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ILUME V I. WELSH, CALCASIEU PARISH, LOUISIANA, SEPTEMBER 29, 1905. NUMBE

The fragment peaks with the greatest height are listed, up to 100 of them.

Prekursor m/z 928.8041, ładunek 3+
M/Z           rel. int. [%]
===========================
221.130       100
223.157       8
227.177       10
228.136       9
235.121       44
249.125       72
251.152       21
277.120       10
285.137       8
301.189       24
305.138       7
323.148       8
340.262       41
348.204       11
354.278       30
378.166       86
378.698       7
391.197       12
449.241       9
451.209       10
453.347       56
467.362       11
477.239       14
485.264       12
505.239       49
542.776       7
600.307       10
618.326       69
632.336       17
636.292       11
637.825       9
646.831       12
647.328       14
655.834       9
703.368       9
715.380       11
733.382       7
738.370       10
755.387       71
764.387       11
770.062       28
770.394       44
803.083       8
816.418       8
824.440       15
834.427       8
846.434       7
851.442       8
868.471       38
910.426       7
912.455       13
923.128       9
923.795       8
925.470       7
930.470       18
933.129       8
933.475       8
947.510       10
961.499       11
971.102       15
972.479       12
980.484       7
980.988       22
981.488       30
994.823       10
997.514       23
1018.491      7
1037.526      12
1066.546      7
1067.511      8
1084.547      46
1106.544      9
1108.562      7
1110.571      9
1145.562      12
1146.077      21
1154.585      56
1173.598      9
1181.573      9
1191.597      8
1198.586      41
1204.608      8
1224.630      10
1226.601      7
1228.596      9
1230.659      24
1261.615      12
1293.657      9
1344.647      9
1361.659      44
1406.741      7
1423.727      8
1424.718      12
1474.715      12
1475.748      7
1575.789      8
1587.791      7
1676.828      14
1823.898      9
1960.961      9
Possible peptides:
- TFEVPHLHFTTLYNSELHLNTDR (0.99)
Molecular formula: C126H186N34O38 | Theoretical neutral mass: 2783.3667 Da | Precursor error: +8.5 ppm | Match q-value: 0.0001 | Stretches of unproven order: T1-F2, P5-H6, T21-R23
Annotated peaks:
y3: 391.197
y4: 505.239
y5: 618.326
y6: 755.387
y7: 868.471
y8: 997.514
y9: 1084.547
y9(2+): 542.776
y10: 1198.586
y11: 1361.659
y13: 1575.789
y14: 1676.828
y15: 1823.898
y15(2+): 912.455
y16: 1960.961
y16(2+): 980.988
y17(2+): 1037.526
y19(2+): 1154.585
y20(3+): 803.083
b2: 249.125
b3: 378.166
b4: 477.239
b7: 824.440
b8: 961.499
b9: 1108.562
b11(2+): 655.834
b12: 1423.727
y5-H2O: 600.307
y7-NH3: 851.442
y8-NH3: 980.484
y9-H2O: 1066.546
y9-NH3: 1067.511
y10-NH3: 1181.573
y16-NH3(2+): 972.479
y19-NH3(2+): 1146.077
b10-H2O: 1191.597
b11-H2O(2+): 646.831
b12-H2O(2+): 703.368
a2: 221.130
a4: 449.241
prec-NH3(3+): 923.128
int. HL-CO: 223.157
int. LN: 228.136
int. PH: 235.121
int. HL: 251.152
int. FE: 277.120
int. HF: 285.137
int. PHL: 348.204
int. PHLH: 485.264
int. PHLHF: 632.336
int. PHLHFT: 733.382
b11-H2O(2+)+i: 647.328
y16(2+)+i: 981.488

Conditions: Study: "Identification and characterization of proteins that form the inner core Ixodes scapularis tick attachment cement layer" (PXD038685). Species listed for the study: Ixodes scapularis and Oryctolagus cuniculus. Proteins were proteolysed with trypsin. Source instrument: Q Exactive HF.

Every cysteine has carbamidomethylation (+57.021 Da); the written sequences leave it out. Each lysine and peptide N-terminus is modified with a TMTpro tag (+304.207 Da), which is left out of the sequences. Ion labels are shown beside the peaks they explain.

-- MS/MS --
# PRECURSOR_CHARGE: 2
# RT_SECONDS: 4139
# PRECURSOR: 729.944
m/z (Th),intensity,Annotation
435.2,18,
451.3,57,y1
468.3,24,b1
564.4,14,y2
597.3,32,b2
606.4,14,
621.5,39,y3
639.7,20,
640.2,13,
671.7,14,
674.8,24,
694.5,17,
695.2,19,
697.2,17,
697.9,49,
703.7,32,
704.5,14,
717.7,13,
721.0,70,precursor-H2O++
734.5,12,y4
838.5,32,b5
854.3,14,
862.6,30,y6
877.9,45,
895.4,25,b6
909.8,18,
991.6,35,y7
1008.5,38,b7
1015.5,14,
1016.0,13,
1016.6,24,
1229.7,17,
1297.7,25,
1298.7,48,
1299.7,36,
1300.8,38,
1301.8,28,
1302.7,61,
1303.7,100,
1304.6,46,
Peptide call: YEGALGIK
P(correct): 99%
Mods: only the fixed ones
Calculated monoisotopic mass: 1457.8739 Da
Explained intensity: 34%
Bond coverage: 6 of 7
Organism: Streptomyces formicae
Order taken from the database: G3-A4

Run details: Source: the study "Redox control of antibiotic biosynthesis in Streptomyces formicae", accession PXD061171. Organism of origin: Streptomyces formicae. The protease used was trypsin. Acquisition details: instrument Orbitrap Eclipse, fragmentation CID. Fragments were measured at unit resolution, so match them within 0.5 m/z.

We have a complete line of Stylish Tailor Made Suits in All Sizes, made by Union Work men and guaranteed to fit. The above cut shows a few of ur New Fall Styles now on SALE. J. S. GERSON, LOSHANA. ý LOUSIANA Cars Fumlgated by U. S. Ofcers. Bw Orleans, Sept.--The United te government is not only bend every energy successfuly in the t against the mosquito and the sad of yellow fever, but is also do everything in its power to educate public at large in the scientific isures that should be taken for the veition of the spread of the disease. bwe are now very few communities ijse to the fever whiebh have not be Swar on the mosquito, while many the towns which quarantined nint freight from infected points re accepted the positive assurance the Marine Hospital surgeons, that estion cannot be transmitted by ight., and have raised their quar tines against free commerce. In ia single instance has infection es brought in, in this way. luas, which has not developed a a of yellow fever, has constantly Dived immense quantities of freights from New Orleans and other infected points. For the benefit of those communities which still hesitate to receive freights from New Orleans, even after the cars have been fumigated under the super vision of the Marine Hospital service, Surgeon J. H. White, in charge at New Orleans for the federal govern ment, has made this statement: "If any outside communities request it, I wtll arrange to place on each freight car leaving New Orleans for these points, an official statement to the effect that the car has been proper ly fumigated by the United States government and all mosquitos that may have been in such car have been killed after the car had been loaded and closed. This should sat isfy even the most skeptical." Every yellow fever authority in the world insists that the disease is trans mitted by mosquitoes alone. The RICE BELT JOURNAL $1 per year. Welsh achine hops, I. B. VAN NESS, Proprietor. s -SMOKESTACKS & BREECHINGSS Any Size or Guage, and ALL KINDS OF " ,0il and Irrigating. Strainers, ! MADE ON SHORT NOTICE. ALL KINDS OF' 0 PIPE AND FITTINGS I * two doors from Postoffse. N W N N " " " " N ""ii" " e l .. . . . . . .. . . . . . . . . m mmn i Rie Fm er, Afteuflo! We are now prepared to furnish y~o with the best bundle forks on the market, and also anything in the line of sack needles, lampblack, marking pots, marking brushes, Sack Twine and Bag Trucks. . orse Hardware Co., o1te Dealers in Shelf and Heavy Hardware, Gilassware, Qejlesware, Paints, Oils. A PLEASANT TRIP. Samuel Blackford Visited Many Points of Interest.--Crops Were Good. -Many Visitors Enjoy the Beautiful Scenery. Welsh, La. Sept. 26.-By request of the editor of The Rice Belt Journal, I will write a brief sketch of my trip through Texas, New and Old Mexico. Left Lake Charles June 25th, at 8 p. m. Arrived at San Antonio at 7 p. m. Stopped for breakfast, as the dining car was converted into a sleep er to accommodate the weary travelers. San Antonio is a beautiful city, 2,000 feet above sea-level. The crops, con sisting of cotton and corn were look ing fine. There was plenty of rain and it was raining at the time we ar rived at Sanantonio. About two hours run from San An tonio brings one into a very rough country. Nothing of importance un til you arrive at the city of Del Rio, bordering on Old Mexico. They are building a $200,000 cotton factory at that place. The next place of import ance is the Pecos viaduct. The train stops on the bridge, and those that wish to get off and look down on the river, 328 feet below, can doso. From here on the country is very rough (mountains, mesquite brush, cactus and jack rabbits) to within a few miles of.El Paso. We arrived in El Paso at 8 a. m., mountain time. El Paso is the coming metropolis of West Texas. Here you take a street car and cross the river and enter the quaint, old Spanish town of Juarez, 400 years old, I would advise those going to or through El Paso, to visit that place. It will pay you very much: but be careful what you buy over there, or the revenue officers will get after you. I left El Paso on the Golden State Ltd., for the mountains at 2:10 p. m., traveled in a north easterly course up the plains lying between the Organ, Sanandreaand Sacramento mountains to the city of Alamagordo. The plain is sixty miles wide, with a gradual slope to the south. The soil is very rich and with water for iirrigation, will grow any produce adapted to that climate. Arrived in Alamo at 5:15 and found my folks all well and glad to see me. This city has a population of 6,000, is a railroad division, has car shops and saw mills, employs about 500 is' borers, has a park one mile long by one half mile wide. The city is wat ered from the Alamo canyon from a large spring twelve miles from the canyon. The water empties into two large reservoirs, three miles from the city, which are at an elevation of 400 feet. Here you change c¶rs for Cloud croft, the summer resort and above the clouds, 9,000 feet above sea-level. The mountain train is in waiting. You leave immediately for Cloudcroft. The train enters Laluse canyon, 4000 feet above sea level and then climbs 5,000 feet in traveling 25 miles through one of the most picturesque canyons and gorges. It fills the pas sengers with awe and admiration, to behold the beautiful things of nature and the wonderful ingenuity of mnoun tain railroad builders. Looking 300 feet below, you behold the same track that you traveled over a few minutes before, and the thouht that should the engine die on one of these high places, is cause enough to fill one with awe. But there is no danger. There has never been a wreck on that road. Cloudcroft is a great summer resort. There are churches, normal schools, Shakespearian comedies and every thing, down to a bowling alley. There were 10,000 visitors there this snmmer. Russia, fifteen miles from Cloud croft, is the logging camp where the Alamagordo mills get their logs, at the rate of four train.loads per day. Pine and fir is the principal lumber. The average price for same, is $25.00 per thousand feet. I traveled from Cloudcroft to the Mescalero reservation by carriage, 24 miles north. We saw some beautiful scenery in passing through the Silver canyon. Twelve miles from Cloud croft is the divide. Here we crossed the summit, 8,r500 feet above sea-level, into the Tularosa canyon and on down to the government saw mills. There is fine pine timber in this canyon. Here is the head waters of what is Icalled Tularosa river. The stream is fed by a vast number of springs; some very large and very cold. We arrived at the /agency about sun-down. Found the folks all well. There is a vast improvement at the agency over that of two years ago. IThe buildings are all remodeled and look very beautiful. All crops in the Talarosa canyon are good. Fruit, very fine and second to none. The grazing lands are floe and stock [ brings a good price. Stock men will Sdo well this year. The mining in dustry is also coming to the front. All mines are running full time. For any thing further, would advise you to take the Southern Pacific via the Golden State Ltd. to Cloudcroft. SAMUEL BLACKFORD. DOUBLE KILLING AT LOCKPORT. Ben iiolloway, Proprietor of a Saloon at that Place and Sam Bow man, a Young Pipe Fit. ter the Victims. On Thursday night of last week, Sam Bowman, who had been playing cards with some friends in the saloon of Ben Holloway at Lockport, announced about 8:45 that he was sleepy and in tended going home. Mr. Holloway was standing behind the bar and after Bowman left started to open a can of sardines. He was standing with his left side toward the back door when suddenly there was a flash in the darkness and the contents of a gun, heavily loaded with buck shot entered his left side. His wife was notified and reached his side in a few minutes, but he lived only long enough to speak a few words. While engaged in looking after Hol loway a second gun shot was heard, but no attention was paid to it until a few minutes later when a breathless negro ran into the saloon and stated that he had stumbled over a dead body in the road three or four hundred feet from the saloon. Investigation showed that the body was that of Sam Bowman, who left the saloon only a few minutes before the shooting of Hol loway. His head was riddled with buckshot and the direction they took showed they entered his head from the side and a little behind. He was dead when found and must have been in. stantly killed. It is supposed that Bowman ran up on Holloway's slayers and was killed, either to destroy his evidence or by mistake for someone else. Sheriff Reid and three deputies, together with Coroner Fisher were at once notified and reached the scene of the dcAble murder about 11 o'clock. Coroner Fisher at once took the testimony of those present, adjourn ing the inquiry until Saturday. The sheriff and his deputies immediately bega.n a close investigation of the premesis and the trail left by the horses which the slayers of Holloway and-Bowman rode. A deputy sheriff, early Friday morn ing, arrested Newton Lyons, of Sul- i phur and took him to Lake Charles, pending an inquiry into Holloway's death. Newton Lyons is propritor of a sa loon at sulphur and is well known 1 here. He is about 35 years old, is 1 married, and has born a good repu tation as a peaceable and quiet man. It is understood that he and his broth er Isaac previously had trouble with Holloway. It is stated, however, that Holloway had also had a dispute with somle negroes at Lockport and that the killing might have arisen from that cause. Friends of Mr. Lyons ask for a suspension of public opinion until the facts of the affair are fully known. He was released on bail Monday af ternoon, the amount of bail being fixed at $1,000 which was promptly ,furn ished. The coroner's jnry, consisting of C. C. Curley, Nathan Clifton, W. J. Barney H. M. Cbitwood, and Hardy Clifton, rendered a verdict that Bow man came to his death from a gun shot wound in the head, six buckshot entering the right side, one n.ar the ear and five about two inches above the ear, the shot being tired by an un known party. The verdict was the same in the Hol loway case, except that the wound was in the left side, about nine buckshot entering between the sixth and seventh ribs, causing death in a few minutes, this also being fired by an unknown party. Reading Notice. Every man owes it to himself and his family to master a trade or pro fession. Read the display advertise ment of the six Morse Schools of -Telegrapy, in this issue and learn how Seasily a young man or lady may learn telegraphy and be assured a position. Want a Receiver Appointe. Through their attorney, Winston mOverton, Stern, Lauer, Shohl & Co. and the Little Rock Overall Co., of SCincinnati, Ohio, have brought suit for the appointment of a receiver for ttheT. N. Hewitt Mercantile Co., al leging that the defendent is insolvent mand a receiver should be appointed to take care of the property. The first Inamed firm has a claim of $1,186.25 Sand the latter $132.50. The hearing is set for October 4.-Daily American. Fancy skirt and waist goods for fall Sand winter wear just in at Martin SBroes. Detroit, Michigan. The morning was beautiful and a clear sky promised a fair day. The steamer was crowded by an eager, anxious but Jolly company and soon we were on our way heading for De troit. Catawba Island, Bass and Kelley's Islard, as well as PIutin Bay were passed; all of these places are world renowned for their peach orch ards and vinyards which supply the markets with luscious fruits. Gradually we left the islands behind and found ourselves upon the bosom of the mighty lake. Several large freighters were passed and at 11 o' clock we sighted Boise Blank Point, in Michigan: a beautiful summer re sort. Our steamer exchanged signals and we proceeded to Hammerbburg, in Canada, a large manufacturing city, about sixteen miles from Detroit. It is here we enter the Detroit river: once so famous, during the war of the liev olution, and it is here that several warships repose on the treacherous sandy bottom of the river, endanger ing navigation. Efforts are now be ing made to raise the hulls. All along the Canadian side of the river are fishing villages, builded by the simple folk in the river a la Ven ice. We passed several fishing fleets; some flying the Union Jack at the masthead, while others displayed the Stars and Stripes. Detroit was finally reached and we visited this famous old city, origin ally founded by the French in 1610. It was transferred to the Brittish in 1768, who lost it through the fortunes of war until it became U. S. property in 1796. In 1812 it was again surren dered to the English, only to be retak en in 1813 by our troops. Among the many fine public build ings, mention must be made of thecity hall, which is considered the finest in the west. The sailors' and soldiers' monument is a beautiful work of art and large business blocks adorn the streets, which are broad and well kept. Detroit is a clean and healthy city, bisected by numerous electric railways, but the most remarkable feature is her line parks, the peer of which is beautiful "Bell Isle," consisting of 700 acres and connected with the main land by ferry boat and a long bridge. This park must be seen to be appre ciated. Hotels in abundance, while vehicles of all descriptions carry the visitor to sylvan retreats of this gi gantic garden of Michigan. Numerous fountains and artesian wells invite the thirsty wanderer to their cooling and refreshing waters. In the park is a well kept zoo, which rivals Central Park, N. Y. Among the curious things of the island is a log from the forests of Washington, and which we had seen before this at St. Louis, during the fair. This log is about 30 feet long and 10 feet in di ameter; hollowed out by the ingenuity of man, it serves for a sitting room and library, while the end is parti tioned off and inhabited by mountain lions. To the right of this peculiar build ing and upon a grassy knoll is a large Spanish, brass cannon, a relic from the war with Spain. We translated the following inscription: "Cast at Seville, kingdom of Spain, on the 2th of May. 1779. Weight, 7000 pounds." A large sign displayed, revealed to us the fact that this Spanish visitor, had been captured by our boys at Santiago, on the I th of July€ 1898. At the pavillj ns, visiting bands dispensed sw strains of music, which gkew fain ,r and fainter as we returned to our eamer, satisfied with Open to the Public for Rice Storage Having decided to open all of our warehouses for rice storage, we solicit your business. Liberal Cash Advances 9 on warehouse receipts, and you sell your own 9 goods. Ask our managers to explain our method for securing you best cash market price for your I rice. Apply to LOUISIANA MILL, Jennings, La. ROANOKE MILL, Roanoke, La. S I I --OR TO S ouisiana Irrigation and Mill Company . Crowley, Louisiana. the day's outing. At eventide we wended our way homeward and after a long and rough voyage, we once more placed our feet upon terra firma. It might not be amiss to say to the uninitiated, that a beautiful sunrise upon the lakes does not always warrant clear sailing dur ing the day, as we found on several occasions. DRi. G. It. .Mt'riE. For First-class Horse shoeing and Blacksmith ing take your work to Armstrong's. LAKE CHARLES ALDERMAN DIES IN DENVER Ileceased was Serving His Third Termn as Alderman and was Euroute Honte from a Tour of ('alifornia. (On Wednesday morning news was received by friends and relatives, an nouncing the death of Mr. Patrick McCoy, at Denver, Colorado. Alderman Patrick .McCoy was serv ing the first half of his third term as councilman from the First ward and had proven one of the best alderman that ward ever had to represeut it in legislative body. Mr. McCoy has been a resident of Lake Charles for about twenty years and during that time has conducted a flourishing general merchandise busi ness near the Southern Pacific depot; the family home being in the rear of and occupying the second story' of the store building on Railroad Avenue. He was devoted to his wife and noted far and wide as a large hearted, generous, quiet spoken and thorough ly honest man and numbered his friends by his circle of acquaintances. Both he and Mrs. McC y were devout members of the Catholic church and the funeral services took place under the ritual of that congregation, Hev. Father Kramers otticiating. A Card of Thanks. The Alan of Gallilea, touched with our infirmities, commanded us to "carry one another's burdens," andiso fulfill the law. Undoubtedly He re fers to the law of love, "for the great est of these is love." This was manifested to us by the many tokens of unselfish love and sacrifices made by friends and neigh bors in our season of trial and sick ness; and from the depths of our hearts, we thank all for these tokens of friendship which have fallen like • dewdrops upon parched ground. May His divine benediction rest upon all. A. Reeves and family. I _ We have arranged with the "North American Land and Tim ber company whereby we have secured the agency of about 18.. 000 acres of theirlands surround ing Welsh. We can sell you a farm from *10 to $15 per acre, f one-fourth cash and give you . five years equal payments on the * deferred payments. Now is the time to get a cheap home. Or if you want improved farmes we have them ranging in price from $ $25 to $40 per acre. Write or 4 call on Robinson & Carr f Welsh, La.